10 questions successful wearable device makers will have to address

Summary:Any company planning to release a wearable device – be that a smartwatch, smartglasses, or whatever – needs to have their ducks in a row if they have a chance at success. That means having compelling answers to the following questions.

2014 seems like it will be the start – and who know, maybe the end – of the wave of wearable devices being unleashed. If you're believer in wearables then you see it as the next logical step for technology to take. If, like me, you're a cynic, then you see it more as a desperate land grab by companies looking to positioning themselves for a potential gold rush.

Either way, wearables are coming. Limited success of devices such as the Pebble has shown that at least a modest market for such devices, and with PC sales close to freefall, and Apple dominating the smartphone and tablet markets, it presents an opening for device makers.

But, as with any other device, wearables aren't a slam-dunk, surefire winner. Nothing is. And just as with tablets before the iPad, there have been plenty of companies in the past who thought they had wearables cracked, only to find that no one was really interested in what they had to offer.

With that in mind, it is my belief that any company planning to release a wearable device – be that a smartwatch, smartglasses, or whatever – needs to have their ducks in a row if they have a chance at success. That means having compelling answers to the following questions.

What does this device do for users?

Sorry, but "it's a smartwatch" or "a computer you wear on your face" just doesn't cut it. Consumers need a clear idea of what the device does, not a vague description of what it is.

Is this device bringing something new to the table or is it just duplicating something that the potential user already owns?

"It tells the time."

"It shows you if you have messages."

"You can view your contacts."

I can do all this with my smartphone, my tablet, and my PC. This is also the issue holding back NFC payments – now much harder is it to whip out my wallet than it is to futz with a smartphone?

Wearables need to bring new stuff to the table. If they don't they're dead.

Could the potential users do what this device does better/quicker/easier/cheaper on an existing device?

Again, if a developer can bring out an app for an existing platform that does what your wearable does, and sell that for $0.99, you're wearable is toast.

Is the device fiddly to use, or does it have parts that can be lost?

Tiny buttons, caps to lose, microscopic displays that require you to have compound eyes to view – all of this doesn't bode well for efficient usage.

Case in point – The Jawbone Up. The cap on that is far too prone to loss.

How much proprietary kit will the user need to cart around?

Think carefully about going down the proprietary route. If they need a special cable or connector, consider giving them a second as a spare.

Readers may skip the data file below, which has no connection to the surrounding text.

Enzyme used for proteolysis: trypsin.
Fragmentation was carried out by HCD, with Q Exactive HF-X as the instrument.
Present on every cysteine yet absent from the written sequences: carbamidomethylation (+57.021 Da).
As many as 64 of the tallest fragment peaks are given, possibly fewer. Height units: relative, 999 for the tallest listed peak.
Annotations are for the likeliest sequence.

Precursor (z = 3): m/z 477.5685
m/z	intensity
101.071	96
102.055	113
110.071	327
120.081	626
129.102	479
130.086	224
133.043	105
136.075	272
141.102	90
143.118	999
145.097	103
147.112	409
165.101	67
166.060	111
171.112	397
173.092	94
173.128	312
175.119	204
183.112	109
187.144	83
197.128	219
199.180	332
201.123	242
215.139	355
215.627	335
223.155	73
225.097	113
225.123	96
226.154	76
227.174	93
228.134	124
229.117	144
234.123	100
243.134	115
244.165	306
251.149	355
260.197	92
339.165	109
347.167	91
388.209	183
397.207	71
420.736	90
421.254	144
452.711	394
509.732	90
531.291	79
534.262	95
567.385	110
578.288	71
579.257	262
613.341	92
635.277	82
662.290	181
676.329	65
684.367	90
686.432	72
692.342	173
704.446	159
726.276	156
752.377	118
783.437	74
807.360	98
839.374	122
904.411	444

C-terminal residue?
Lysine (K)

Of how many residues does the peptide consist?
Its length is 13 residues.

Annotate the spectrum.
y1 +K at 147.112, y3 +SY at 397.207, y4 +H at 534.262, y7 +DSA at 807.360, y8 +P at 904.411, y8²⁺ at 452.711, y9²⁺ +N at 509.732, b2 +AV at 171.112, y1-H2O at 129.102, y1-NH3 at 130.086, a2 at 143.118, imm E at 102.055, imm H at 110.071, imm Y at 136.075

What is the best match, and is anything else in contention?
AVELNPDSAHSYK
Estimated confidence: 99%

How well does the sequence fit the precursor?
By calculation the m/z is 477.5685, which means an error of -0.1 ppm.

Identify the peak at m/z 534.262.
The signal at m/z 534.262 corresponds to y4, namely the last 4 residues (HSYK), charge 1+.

Again, the Jawbone Up is a good example of how to do this wrong. This needs a proprietary charger, and it comes with one. Lose that, misplace it, or forget it, and the device goes flat, and the user loses momentum using it.

Are updates and apps smooth and painless to apply? Is getting at any data it holds easy?

If not, your device will end up in a drawer.

Is the battery life long enough to not be a hassle?

If it doesn't last a good few days – a week would be a good number to aim for – the user will start to have recharge fatigue as the device spends too much time off their face/wrist and too much time on charge.

Is the device comfortable to wear?

Not just for you, the person who designed it, but everyone else. Is it cold? Hot? Sweaty? Bulky? Be honest. If it is, the device is not ready for release.

You need to be able to actually wear wearable devices, and anything that's uncomfortable is going to get abandoned quickly.

What are the times when the users might not want to wear the device?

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Does the wearable have a style that fits in both at home and in the office? What about when out on a dinner date or business meeting? What about on the beach?

The problem with current wearables is that they are glorified sports items, and while they look fine in the gym, they tend to look a bit goofy in the office, and look really out of place when wearing more fancy attire. The ideal situation would be for wearables to be wearable under as many scenarios as possible.

The more users have to take the wearable off, the more likely it is that the wearable stays off.

What does the device look like after a month of wear? Three months? A year?

Wearables look nice and shiny when they're new, but what do they look like after they've been worn in for a bit?

Wristwatches are, on the whole, designed to take quite a beating, but smartwatches and other smart devices seem to be fragile things that fall apart and scratch easily.

Over the years I've had wearables where parts have fallen off, where straps have broken, where the plastic has become scuffed and rough, and where the nooks and crannies of the devices are caked with gunk that has worked its way into the device and can't be cleaned.

Topics: Mobility

About

Adrian Kingsley-Hughes is an internationally published technology author who has devoted over a decade to helping users get the most from technology -- whether that be by learning to program, building a PC from a pile of parts, or helping them get the most from their new MP3 player or digital camera.Adrian has authored/co-authored technic... Full Bio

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